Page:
I recently had the immense good fortune to be able to talk to Danny Sullivan about search. He has not only been around the industry since its formation but he runs a series of conferences called SMX. He took time out from his extremely busy schedule in the run up to SMX London to talk to me about what he does.
JUDITH LEWIS: Hi Danny - Thanks so much for taking time to answer a few questions. I know that most people in the industry know who you are but for The Huffington Post readers, could you briefly talk about your history in search marketing and how you came to be regarded as a world-leading expert?
DANNY SULLIVAN: I started looking into how search engines work back in 1995, when I was working for a web development company. We wanted some straight answers to use for our client work. I found the topic interesting beyond that, however. Being a former journalist, it made sense to me to publish information about search engines to a broad audience. I started doing that in 1996 and found myself with a new career of covering search engines and search marketing.
JUDITH: Does this mean you have secret insider knowledge about Google and how search works plus what changes are coming?
DANNY: Like many journalists who cover a beat for a long time, I get off-the-record information and sometimes briefed about coming changes. If you think about when a new phone comes out, and there are suddenly many reviews before the actual release date that happen the same day? Those journalists are given review units and a date when they can write about things. With search, I sometimes effectively get access to a review unit.
JUDITH: In the wake of the recent updates which I believe are called Penguin, do you foresee changes to the search marketing industry?
DANNY: SEO will remain as important as ever. Anyone who thinks that Penguin suddenly made SEO outdated simply doesn't have any history of the space. People who are hit are expressing doom-and-gloom comments exactly, and I mean exactly, as you could find expressed after the Florida Update in 2003. If SEO was supposed to have been killed by that, how on earth did it "come back" and survive to be killed by Penguin?
JUDITH: I suppose search will always be important despite the frequent changes. SEO as an industry seems to have a bit of a bad reputation. There has been a trend for search marketers to start calling themselves "inbound marketers". Some posit that this is a sign of the industry maturing & joining the larger marketing discipline rather than staying a separate specialism. What do you think about these changes to nomenclature?
DANNY: It's similar to the trend we saw when you had SEOs wondering if they should be doing paid search, when that became widely available. Some did, and they didn't know if SEO still covered what they did. "Search marketing" worked as a useful umbrella term for people who did both. Now you've got search marketers doing social and other types of marketing. "Internet marketing" or "digital marketing" has long served as a useful umbrella term here. But if you're only doing unpaid or "earned" digital marketing, there's no easy term for that. So some have proposed "inbound marketing." Works well enough for those who really want it, but the important thing is that if you're doing SEO, and you're happy doing SEO, you don't have to think you suddenly need to expand to become an inbound marketing. I also covered this more in a still recent column: http://marketingland.com/the-name-game-does-sem-equal-paid-search-1196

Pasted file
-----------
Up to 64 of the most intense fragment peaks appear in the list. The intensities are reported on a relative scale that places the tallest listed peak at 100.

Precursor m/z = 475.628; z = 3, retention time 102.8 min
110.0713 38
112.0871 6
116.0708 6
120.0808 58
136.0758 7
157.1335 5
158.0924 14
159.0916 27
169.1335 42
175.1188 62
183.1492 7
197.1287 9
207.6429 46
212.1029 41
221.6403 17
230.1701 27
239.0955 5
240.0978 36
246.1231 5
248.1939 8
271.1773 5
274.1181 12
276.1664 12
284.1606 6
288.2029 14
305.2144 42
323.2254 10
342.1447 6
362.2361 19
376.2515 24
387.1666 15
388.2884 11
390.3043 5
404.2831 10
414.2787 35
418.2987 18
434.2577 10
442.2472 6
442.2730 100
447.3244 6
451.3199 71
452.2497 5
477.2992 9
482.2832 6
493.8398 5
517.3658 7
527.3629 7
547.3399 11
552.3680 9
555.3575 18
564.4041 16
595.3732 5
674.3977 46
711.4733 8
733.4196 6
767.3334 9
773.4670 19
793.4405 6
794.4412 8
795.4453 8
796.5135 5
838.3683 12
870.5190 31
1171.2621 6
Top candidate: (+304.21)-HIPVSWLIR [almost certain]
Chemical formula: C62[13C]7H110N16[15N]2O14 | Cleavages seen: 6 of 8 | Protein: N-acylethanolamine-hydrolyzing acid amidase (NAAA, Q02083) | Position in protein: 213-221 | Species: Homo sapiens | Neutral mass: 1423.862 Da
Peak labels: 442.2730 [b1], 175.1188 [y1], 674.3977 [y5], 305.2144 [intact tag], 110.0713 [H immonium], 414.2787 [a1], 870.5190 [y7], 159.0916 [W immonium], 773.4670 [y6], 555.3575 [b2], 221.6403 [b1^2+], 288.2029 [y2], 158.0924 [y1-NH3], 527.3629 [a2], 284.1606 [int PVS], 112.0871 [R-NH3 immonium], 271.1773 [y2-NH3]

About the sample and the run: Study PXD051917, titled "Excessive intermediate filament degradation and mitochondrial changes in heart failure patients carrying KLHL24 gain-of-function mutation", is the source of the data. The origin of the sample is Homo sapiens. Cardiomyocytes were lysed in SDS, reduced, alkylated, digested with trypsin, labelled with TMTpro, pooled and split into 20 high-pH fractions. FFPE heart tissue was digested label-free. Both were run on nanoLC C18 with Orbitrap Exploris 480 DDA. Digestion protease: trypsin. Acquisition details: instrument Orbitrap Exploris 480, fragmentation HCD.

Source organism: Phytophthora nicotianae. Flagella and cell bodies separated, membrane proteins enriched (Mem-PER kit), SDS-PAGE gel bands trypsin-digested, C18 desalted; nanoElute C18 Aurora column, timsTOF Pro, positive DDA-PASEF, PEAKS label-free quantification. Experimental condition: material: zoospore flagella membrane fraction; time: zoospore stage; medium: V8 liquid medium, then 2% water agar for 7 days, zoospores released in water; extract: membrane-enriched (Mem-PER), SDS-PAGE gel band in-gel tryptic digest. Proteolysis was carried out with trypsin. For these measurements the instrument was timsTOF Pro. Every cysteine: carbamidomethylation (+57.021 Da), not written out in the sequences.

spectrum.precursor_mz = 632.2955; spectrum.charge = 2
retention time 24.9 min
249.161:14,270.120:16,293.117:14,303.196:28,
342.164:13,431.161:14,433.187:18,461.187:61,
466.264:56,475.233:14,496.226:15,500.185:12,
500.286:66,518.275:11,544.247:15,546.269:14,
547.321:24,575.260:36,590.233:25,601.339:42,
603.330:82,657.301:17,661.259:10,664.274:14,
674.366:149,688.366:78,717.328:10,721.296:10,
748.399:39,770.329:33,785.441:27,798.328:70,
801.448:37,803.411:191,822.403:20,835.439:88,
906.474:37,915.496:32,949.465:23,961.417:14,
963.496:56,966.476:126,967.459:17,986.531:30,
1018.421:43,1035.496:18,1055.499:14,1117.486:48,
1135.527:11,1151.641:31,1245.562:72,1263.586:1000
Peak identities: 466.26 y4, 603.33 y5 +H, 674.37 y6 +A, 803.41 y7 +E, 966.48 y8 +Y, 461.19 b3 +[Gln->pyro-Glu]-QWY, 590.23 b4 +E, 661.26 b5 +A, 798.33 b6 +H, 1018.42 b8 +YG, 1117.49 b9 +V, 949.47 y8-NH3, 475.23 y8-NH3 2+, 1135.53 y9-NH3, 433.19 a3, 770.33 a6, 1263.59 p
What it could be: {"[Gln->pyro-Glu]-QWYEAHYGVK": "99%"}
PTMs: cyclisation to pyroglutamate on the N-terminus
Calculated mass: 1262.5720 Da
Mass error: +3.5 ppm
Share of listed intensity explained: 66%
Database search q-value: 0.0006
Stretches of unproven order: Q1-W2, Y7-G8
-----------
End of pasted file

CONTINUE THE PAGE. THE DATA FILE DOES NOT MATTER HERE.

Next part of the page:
JUDITH: So SEOs have been changing and adapting to changes within the industry. As search professionals have changed, what about their responsibilities to the businesses they work for? There is no single body regulating search in the UK, with the IAB covering paid search advertising but no regulatory or trade body for SEO. Do you feel the industry needs regulation?
DANNY: I suspect that SEO still falls under advertising guidelines. If someone's being knowingly misleading with their SEO efforts, they might get impacted not just by the IAB but existing advertising and trade laws.
JUDITH: Finally, as I volunteer for London Girl Geek Dinners, I am aware of the current balance of gender in search marketing. Where once there were few women, the balance has absolutely shifted towards parity. As you have watched the industry evolve, would you say there was anything particular which has led to this? Also for women (or men) considering a career in search marketing, what education & training should they be sure to get to better their chances of being hired?
DANNY: Actually, I think the space has long had a high percentage of women working in it and being visible in it. When I think back to my first search conference in 1999, I had some panels that were all-women or with more women than men speaking. I don't really know that there is anything in particular women need to do versus men to increase their chances.
JUDITH: Thanks so much Danny - you are a legend in search & we appreciate your taking the time to talk to us.
For anyone who would like to go to the conference, you can find information about it and tickets at http://searchmarketingexpo.com/london/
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